There was a significant difference in the rate of cardiopulmonary complications between the two groups. The incidence of cardiac complications in the bilateral group was 5.6% compared to 0.7% in the unilateral group. This difference is even more significant when it is considered that there were proportionally higher ASA scores, and thus higher risk patients in the unilateral group. The rate of complication in the unilateral group was favourable when compared to the literature, but the rates for the bilateral group were slightly higher. It is generally accepted that there is the potential for higher numbers of cardiac complications in the bilateral group, but most studies have documented no greater risks [21].

The risk of cardiac complications in the literature ranges from zero, 3.2%, 3.5%, to 10% [5, 13, 15]. The reasons for higher complications in the bilateral group may be related to the longer operative and anaesthetic time, the larger surgical insult, the associated increase in blood loss for the second knee [3] or the exaggerated haemodynamic instability on release of the second tourniquet [9]. These phenomena are potentially dangerous especially for patients with pre-existing ischaemic heart disease and limited cardiac reserve. The difference between our figures and the published data with lower cardiac morbidity figures may simply be that in other studies, patients with medical problems such as cardiovascular disease, respiratory disease, diabetes and obesity were excluded [7, 23]. Ivory et al. argues that these patients with preoperative co-morbidities are the ones to benefit most from a single anaesthetic [11]. Interestingly, three of the patients with cardiac complications were of ASA score 3. Thus in our study half of those patients with an ASA grade of 3 suffered complications related to their cardiac system, and therefore our findings do not support Ivory’s argument. Leonard et al., however, found that patients with pre-existing cardio-respiratory conditions were at a greater risk of developing complications [14].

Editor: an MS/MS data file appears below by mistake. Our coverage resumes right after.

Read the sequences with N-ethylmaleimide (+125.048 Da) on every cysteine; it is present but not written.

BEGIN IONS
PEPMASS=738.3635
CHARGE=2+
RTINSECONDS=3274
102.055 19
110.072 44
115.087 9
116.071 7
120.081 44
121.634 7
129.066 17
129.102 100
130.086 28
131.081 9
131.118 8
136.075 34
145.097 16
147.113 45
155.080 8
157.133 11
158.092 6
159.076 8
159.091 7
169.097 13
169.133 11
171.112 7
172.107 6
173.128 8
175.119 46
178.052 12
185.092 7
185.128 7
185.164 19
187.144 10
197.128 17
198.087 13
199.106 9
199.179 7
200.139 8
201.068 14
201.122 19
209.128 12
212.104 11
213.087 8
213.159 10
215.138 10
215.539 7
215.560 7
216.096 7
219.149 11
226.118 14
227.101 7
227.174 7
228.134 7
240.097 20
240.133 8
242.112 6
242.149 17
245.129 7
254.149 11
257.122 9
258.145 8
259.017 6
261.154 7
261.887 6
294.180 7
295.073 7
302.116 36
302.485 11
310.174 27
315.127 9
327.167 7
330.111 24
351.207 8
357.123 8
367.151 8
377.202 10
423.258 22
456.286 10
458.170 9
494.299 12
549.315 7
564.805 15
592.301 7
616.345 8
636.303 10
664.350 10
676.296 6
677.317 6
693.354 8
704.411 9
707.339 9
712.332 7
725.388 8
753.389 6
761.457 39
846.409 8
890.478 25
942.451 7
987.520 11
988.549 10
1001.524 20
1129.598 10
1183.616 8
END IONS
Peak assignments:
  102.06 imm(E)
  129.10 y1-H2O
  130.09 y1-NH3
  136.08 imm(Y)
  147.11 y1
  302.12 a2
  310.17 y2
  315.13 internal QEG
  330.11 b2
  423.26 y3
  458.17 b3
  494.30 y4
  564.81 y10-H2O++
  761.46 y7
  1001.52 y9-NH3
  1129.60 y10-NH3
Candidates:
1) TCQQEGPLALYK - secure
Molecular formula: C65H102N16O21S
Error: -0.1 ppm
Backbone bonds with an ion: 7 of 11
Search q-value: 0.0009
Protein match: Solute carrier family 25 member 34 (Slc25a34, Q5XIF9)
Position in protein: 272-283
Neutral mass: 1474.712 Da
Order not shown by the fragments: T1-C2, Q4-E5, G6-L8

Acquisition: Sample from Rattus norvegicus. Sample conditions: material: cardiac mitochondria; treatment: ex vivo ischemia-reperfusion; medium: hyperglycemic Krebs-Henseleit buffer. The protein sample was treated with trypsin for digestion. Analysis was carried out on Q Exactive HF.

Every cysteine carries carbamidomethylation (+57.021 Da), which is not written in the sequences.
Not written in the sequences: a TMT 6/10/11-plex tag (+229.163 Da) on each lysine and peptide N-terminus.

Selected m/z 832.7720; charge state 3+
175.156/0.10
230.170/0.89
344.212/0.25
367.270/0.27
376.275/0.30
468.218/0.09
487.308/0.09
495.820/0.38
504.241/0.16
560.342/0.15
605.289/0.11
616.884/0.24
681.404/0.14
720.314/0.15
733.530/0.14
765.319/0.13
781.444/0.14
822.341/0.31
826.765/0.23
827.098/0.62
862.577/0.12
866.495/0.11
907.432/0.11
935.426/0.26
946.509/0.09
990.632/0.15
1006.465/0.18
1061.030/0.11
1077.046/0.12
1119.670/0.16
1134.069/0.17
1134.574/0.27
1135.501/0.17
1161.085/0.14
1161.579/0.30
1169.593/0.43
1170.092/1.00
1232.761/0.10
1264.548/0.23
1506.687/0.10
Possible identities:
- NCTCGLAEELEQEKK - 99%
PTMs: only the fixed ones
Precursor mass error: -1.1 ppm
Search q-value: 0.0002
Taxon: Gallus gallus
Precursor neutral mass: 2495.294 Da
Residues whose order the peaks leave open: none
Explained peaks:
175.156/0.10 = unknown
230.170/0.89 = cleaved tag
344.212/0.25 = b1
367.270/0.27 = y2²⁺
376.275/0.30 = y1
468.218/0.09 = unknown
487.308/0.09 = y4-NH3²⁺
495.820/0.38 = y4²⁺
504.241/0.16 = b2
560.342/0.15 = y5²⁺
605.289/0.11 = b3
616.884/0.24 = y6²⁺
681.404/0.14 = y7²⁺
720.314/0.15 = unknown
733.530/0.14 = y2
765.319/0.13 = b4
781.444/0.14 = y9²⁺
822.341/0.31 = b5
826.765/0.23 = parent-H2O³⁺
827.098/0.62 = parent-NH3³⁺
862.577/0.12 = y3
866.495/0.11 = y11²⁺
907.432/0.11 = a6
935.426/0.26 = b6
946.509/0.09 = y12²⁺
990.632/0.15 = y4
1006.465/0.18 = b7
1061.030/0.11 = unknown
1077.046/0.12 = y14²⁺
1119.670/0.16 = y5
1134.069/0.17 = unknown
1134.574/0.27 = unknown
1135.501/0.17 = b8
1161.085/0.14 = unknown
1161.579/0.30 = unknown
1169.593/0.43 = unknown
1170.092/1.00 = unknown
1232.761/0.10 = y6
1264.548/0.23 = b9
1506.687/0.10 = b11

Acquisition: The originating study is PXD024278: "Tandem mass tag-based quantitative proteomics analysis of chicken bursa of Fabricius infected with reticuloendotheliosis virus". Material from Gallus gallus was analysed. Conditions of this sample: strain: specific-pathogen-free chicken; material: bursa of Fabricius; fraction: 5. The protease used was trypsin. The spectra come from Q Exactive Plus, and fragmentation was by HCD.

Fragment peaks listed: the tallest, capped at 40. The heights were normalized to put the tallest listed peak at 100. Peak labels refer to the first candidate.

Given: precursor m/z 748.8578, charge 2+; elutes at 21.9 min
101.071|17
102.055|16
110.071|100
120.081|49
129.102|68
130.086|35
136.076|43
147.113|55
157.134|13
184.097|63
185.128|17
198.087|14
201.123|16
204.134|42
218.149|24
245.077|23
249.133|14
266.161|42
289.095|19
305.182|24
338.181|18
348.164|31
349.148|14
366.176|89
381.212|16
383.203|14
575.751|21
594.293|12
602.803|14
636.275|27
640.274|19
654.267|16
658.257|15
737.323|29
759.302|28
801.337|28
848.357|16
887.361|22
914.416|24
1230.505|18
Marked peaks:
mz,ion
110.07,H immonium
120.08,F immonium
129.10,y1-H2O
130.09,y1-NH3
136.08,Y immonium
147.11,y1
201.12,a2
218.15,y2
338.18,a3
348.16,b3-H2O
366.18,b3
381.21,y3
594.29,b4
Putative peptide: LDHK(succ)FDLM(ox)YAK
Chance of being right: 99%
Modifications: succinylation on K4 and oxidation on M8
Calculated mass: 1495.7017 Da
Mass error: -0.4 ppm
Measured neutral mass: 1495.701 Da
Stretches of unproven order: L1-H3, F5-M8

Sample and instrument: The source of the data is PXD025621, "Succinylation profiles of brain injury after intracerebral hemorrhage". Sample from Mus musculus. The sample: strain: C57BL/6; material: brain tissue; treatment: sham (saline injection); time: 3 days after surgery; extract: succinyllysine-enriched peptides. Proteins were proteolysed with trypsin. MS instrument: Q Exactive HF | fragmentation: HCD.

Chest infections also occurred more frequently in the bilateral procedure most likely related to longer periods of anaesthesia. Our study found no increase in the thromboembolic risk between the unilateral and bilateral groups. There has been much concern over the possible increased risks of thrombotic and fat emboli [7]. Barrett et al. found that the adjusted risk of pulmonary embolism is about 80% higher in the 3 months after a simultaneous procedure than in the 3 months after a single procedure [2].We found no statistical difference in the mortality rate although the one death in the study followed a bilateral knee replacement. Other studies have shown no statistical difference in mortality rates between bilateral and unilateral disease although there do appear to be more deaths in the bilateral groups in some of the studies [11, 13]. A recent large scale study derived from the Scottish Arthroplasty Project found no difference in the 90-day mortality between unilateral TKR, staged TKR or BSATKR [25]. We would advocate that patients need to be carefully selected, and those patients with pre-existing cardio-respiratory disease are carefully assessed pre-operatively to ensure they are fit for a bilateral procedure. Furthermore, patients should be informed of the potential risks and benefits and therefore guide treatment.